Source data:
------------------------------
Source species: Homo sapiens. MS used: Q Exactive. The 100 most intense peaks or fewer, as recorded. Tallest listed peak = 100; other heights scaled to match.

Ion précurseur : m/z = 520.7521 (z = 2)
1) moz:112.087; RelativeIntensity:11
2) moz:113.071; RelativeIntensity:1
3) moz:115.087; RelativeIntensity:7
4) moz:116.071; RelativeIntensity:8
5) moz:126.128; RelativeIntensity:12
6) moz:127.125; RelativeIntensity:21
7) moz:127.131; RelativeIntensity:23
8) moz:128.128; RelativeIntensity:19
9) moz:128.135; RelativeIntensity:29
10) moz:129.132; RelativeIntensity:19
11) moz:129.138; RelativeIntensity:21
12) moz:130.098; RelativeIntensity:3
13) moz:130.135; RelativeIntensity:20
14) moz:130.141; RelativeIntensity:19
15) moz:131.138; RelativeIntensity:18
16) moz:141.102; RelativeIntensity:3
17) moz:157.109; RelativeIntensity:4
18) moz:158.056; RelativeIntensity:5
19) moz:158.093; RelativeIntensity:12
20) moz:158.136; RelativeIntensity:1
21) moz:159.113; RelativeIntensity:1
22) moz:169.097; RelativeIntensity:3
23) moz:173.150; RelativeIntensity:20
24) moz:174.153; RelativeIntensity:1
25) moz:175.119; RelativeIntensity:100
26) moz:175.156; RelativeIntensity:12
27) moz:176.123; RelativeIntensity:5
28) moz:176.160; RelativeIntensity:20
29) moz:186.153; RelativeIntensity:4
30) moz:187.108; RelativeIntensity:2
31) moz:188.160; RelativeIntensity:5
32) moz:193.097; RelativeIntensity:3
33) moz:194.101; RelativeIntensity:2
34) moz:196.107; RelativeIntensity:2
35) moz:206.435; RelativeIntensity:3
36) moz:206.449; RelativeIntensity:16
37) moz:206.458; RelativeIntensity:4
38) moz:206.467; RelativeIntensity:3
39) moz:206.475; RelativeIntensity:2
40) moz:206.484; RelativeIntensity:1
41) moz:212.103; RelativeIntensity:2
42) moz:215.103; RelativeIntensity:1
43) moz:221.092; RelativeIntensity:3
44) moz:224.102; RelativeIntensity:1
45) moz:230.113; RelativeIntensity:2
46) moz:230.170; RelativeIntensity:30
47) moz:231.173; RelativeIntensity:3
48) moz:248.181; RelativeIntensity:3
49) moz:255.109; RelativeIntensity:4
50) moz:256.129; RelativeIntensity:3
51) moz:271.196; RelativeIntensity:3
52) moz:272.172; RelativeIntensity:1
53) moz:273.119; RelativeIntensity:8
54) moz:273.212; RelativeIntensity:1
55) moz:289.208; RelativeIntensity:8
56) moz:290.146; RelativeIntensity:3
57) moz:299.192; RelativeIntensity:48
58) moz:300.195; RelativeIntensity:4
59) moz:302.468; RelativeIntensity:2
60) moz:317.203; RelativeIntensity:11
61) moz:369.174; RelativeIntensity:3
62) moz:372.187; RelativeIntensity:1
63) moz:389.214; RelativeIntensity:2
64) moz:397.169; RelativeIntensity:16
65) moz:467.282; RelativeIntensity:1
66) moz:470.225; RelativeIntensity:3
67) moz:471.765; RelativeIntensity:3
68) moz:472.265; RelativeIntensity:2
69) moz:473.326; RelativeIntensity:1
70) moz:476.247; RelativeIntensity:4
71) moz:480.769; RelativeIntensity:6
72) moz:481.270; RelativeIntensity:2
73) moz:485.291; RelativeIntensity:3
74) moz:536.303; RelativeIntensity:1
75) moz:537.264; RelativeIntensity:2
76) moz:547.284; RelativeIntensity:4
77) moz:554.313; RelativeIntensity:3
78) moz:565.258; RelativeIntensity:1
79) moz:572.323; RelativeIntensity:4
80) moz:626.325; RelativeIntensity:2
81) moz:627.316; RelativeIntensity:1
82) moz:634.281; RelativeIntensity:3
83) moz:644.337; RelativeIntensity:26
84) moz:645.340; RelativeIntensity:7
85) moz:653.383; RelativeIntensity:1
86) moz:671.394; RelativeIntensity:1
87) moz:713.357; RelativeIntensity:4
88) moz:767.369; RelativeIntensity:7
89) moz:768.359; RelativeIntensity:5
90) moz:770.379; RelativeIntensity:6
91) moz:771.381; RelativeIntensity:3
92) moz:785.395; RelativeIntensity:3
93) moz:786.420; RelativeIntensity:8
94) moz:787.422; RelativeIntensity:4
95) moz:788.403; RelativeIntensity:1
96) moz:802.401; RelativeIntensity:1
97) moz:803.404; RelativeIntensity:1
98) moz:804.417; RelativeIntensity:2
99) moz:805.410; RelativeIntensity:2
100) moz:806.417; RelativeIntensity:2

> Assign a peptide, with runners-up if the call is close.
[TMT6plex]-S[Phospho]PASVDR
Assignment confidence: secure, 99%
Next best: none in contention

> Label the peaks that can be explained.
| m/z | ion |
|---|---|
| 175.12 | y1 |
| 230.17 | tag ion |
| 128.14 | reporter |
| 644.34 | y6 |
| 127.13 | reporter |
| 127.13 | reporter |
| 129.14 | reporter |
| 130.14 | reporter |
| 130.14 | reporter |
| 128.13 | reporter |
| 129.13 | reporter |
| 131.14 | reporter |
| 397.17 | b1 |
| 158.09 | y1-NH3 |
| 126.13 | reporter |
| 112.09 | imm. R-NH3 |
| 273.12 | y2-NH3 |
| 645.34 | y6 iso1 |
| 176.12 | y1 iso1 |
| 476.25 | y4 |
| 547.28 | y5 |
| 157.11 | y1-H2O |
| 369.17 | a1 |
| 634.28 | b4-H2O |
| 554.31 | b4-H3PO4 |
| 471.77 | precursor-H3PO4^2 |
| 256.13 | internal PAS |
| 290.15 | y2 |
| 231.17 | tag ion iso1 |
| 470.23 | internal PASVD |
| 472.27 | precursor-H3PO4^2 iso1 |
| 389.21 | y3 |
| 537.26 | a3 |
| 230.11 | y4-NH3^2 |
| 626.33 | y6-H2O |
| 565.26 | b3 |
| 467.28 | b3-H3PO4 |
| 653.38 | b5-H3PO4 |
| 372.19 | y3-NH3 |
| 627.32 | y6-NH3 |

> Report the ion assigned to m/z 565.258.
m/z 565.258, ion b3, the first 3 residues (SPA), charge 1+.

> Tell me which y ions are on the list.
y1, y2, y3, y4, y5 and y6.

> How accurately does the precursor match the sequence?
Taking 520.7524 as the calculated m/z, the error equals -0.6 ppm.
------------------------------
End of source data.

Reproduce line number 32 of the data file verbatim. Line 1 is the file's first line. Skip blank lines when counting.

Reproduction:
30) moz:187.108; RelativeIntensity:2